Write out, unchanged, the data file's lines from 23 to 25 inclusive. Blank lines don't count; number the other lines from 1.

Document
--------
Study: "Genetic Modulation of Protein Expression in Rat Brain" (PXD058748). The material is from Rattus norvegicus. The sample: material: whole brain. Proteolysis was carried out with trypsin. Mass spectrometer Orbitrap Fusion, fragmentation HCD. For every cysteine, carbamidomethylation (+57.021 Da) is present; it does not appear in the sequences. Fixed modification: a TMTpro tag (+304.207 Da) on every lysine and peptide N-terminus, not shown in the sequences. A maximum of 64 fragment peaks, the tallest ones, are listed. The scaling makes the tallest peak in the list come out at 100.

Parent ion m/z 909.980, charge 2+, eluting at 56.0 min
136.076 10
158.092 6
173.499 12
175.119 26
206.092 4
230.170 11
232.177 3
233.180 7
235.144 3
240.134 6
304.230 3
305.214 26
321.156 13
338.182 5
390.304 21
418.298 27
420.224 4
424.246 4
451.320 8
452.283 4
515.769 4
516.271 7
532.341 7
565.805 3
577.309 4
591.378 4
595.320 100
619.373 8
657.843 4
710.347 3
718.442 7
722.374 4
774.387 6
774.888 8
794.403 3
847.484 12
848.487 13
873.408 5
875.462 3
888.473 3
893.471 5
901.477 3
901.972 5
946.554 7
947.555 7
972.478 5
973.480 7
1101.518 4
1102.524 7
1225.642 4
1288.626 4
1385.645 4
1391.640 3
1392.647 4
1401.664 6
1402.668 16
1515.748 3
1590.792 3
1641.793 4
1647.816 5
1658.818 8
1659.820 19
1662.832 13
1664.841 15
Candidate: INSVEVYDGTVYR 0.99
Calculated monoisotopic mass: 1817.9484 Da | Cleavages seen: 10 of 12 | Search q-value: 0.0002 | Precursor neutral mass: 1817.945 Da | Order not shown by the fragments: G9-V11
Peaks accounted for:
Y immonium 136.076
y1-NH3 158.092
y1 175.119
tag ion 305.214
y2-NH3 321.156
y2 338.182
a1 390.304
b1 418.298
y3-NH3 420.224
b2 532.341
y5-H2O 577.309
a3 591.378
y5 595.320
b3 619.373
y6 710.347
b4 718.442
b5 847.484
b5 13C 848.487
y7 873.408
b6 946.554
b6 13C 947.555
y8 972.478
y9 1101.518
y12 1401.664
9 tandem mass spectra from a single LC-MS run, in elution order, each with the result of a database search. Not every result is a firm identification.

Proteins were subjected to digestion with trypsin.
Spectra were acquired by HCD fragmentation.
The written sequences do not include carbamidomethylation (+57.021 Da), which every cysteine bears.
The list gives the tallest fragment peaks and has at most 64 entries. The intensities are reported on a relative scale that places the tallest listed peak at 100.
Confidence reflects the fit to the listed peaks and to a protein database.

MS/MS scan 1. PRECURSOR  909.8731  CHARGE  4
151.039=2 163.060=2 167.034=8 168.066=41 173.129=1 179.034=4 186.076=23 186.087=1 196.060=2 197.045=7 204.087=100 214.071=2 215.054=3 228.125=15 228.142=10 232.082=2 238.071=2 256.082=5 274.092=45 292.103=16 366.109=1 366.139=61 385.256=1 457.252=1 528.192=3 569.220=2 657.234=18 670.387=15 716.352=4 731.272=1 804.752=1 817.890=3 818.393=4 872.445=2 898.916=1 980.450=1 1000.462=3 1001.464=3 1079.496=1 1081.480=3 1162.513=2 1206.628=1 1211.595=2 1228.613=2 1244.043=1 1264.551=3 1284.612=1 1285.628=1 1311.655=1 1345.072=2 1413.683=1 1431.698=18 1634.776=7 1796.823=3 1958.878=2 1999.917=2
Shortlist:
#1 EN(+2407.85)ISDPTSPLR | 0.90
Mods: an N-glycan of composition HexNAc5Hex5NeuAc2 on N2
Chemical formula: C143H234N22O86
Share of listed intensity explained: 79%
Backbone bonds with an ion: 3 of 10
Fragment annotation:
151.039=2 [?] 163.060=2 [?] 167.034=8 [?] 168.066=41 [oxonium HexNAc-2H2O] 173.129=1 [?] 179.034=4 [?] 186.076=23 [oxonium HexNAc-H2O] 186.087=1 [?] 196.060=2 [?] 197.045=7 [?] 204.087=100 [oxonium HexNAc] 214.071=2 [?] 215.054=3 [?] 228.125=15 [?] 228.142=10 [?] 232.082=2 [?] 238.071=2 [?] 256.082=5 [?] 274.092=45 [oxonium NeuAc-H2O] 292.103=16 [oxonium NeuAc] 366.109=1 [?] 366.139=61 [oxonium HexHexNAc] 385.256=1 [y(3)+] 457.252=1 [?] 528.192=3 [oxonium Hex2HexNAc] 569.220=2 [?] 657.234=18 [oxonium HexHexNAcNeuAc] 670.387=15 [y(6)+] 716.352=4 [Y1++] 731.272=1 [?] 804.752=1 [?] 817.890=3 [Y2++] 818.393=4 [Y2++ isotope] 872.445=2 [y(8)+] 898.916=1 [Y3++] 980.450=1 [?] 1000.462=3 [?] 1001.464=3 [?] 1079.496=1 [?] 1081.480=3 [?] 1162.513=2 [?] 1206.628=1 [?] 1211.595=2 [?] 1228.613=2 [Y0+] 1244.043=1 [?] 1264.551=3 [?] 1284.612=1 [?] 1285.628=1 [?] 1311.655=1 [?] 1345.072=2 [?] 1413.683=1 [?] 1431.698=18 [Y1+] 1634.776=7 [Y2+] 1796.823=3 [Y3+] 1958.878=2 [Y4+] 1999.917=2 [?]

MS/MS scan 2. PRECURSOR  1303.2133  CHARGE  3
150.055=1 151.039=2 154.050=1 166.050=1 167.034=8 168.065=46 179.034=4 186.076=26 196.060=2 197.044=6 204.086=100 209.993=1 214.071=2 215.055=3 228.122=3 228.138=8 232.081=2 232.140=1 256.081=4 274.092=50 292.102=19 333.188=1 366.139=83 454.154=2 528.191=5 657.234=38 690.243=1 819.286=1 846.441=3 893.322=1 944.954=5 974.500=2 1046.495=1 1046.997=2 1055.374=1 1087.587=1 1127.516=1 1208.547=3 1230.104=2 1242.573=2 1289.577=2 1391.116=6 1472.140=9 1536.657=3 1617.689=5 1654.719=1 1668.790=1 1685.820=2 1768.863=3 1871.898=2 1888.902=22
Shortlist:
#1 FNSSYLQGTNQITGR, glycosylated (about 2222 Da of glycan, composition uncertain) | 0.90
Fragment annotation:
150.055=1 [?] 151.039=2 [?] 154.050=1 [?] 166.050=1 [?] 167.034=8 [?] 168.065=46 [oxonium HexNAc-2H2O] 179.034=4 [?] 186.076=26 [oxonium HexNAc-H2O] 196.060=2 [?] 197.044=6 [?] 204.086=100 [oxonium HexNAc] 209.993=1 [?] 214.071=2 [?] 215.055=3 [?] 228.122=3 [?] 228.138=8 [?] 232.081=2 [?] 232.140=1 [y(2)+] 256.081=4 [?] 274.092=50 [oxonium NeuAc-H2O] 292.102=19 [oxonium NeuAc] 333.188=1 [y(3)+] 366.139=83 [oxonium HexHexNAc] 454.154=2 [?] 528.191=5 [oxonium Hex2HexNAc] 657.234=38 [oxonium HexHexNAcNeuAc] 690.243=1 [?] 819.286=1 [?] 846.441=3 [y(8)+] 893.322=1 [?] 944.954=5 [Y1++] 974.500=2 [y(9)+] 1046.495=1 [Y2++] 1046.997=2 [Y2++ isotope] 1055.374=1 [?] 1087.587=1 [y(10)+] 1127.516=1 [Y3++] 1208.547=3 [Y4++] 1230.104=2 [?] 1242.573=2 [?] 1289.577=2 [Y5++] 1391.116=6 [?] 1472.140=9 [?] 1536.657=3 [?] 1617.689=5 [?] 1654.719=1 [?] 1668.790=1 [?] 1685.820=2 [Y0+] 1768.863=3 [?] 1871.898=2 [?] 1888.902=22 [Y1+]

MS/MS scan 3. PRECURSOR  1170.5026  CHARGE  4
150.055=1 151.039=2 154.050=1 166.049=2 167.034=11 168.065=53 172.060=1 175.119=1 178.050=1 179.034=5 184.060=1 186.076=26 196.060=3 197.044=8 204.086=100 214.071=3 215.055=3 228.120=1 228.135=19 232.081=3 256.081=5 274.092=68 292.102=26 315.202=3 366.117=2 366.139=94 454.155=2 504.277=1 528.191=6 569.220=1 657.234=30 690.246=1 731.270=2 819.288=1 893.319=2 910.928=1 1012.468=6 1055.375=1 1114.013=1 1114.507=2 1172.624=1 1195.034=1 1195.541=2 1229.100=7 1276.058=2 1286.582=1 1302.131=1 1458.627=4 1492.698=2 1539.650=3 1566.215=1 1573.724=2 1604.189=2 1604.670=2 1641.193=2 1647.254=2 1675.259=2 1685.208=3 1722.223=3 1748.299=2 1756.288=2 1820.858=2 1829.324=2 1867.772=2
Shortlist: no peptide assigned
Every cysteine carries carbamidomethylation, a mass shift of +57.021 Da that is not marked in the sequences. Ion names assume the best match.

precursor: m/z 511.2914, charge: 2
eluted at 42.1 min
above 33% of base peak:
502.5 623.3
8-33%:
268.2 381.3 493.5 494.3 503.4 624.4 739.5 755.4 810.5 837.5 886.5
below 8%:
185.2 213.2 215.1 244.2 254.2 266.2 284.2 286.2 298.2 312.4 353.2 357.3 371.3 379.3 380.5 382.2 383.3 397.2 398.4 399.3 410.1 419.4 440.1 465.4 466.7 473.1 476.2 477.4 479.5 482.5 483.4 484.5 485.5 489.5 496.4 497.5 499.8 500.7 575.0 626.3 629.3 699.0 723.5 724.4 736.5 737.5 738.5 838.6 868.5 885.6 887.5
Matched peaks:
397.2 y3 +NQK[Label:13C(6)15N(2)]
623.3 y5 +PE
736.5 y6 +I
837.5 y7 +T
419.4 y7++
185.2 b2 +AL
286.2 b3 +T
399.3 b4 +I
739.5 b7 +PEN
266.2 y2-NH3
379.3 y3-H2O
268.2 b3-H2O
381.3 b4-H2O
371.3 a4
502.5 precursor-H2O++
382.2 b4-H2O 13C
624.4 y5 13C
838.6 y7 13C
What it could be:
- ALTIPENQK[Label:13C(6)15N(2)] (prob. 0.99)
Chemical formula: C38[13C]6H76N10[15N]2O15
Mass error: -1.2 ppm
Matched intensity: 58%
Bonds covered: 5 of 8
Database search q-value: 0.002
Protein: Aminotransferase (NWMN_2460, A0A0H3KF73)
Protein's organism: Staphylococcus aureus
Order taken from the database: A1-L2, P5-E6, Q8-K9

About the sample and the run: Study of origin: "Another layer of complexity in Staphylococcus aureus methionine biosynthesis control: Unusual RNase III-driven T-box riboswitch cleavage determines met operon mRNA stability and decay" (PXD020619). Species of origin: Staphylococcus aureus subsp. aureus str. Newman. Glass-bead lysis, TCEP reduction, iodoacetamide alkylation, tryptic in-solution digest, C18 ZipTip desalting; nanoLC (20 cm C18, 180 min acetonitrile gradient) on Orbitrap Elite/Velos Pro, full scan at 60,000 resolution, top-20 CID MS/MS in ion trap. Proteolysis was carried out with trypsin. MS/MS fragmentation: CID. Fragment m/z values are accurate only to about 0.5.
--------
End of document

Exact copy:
515.769 4
516.271 7
532.341 7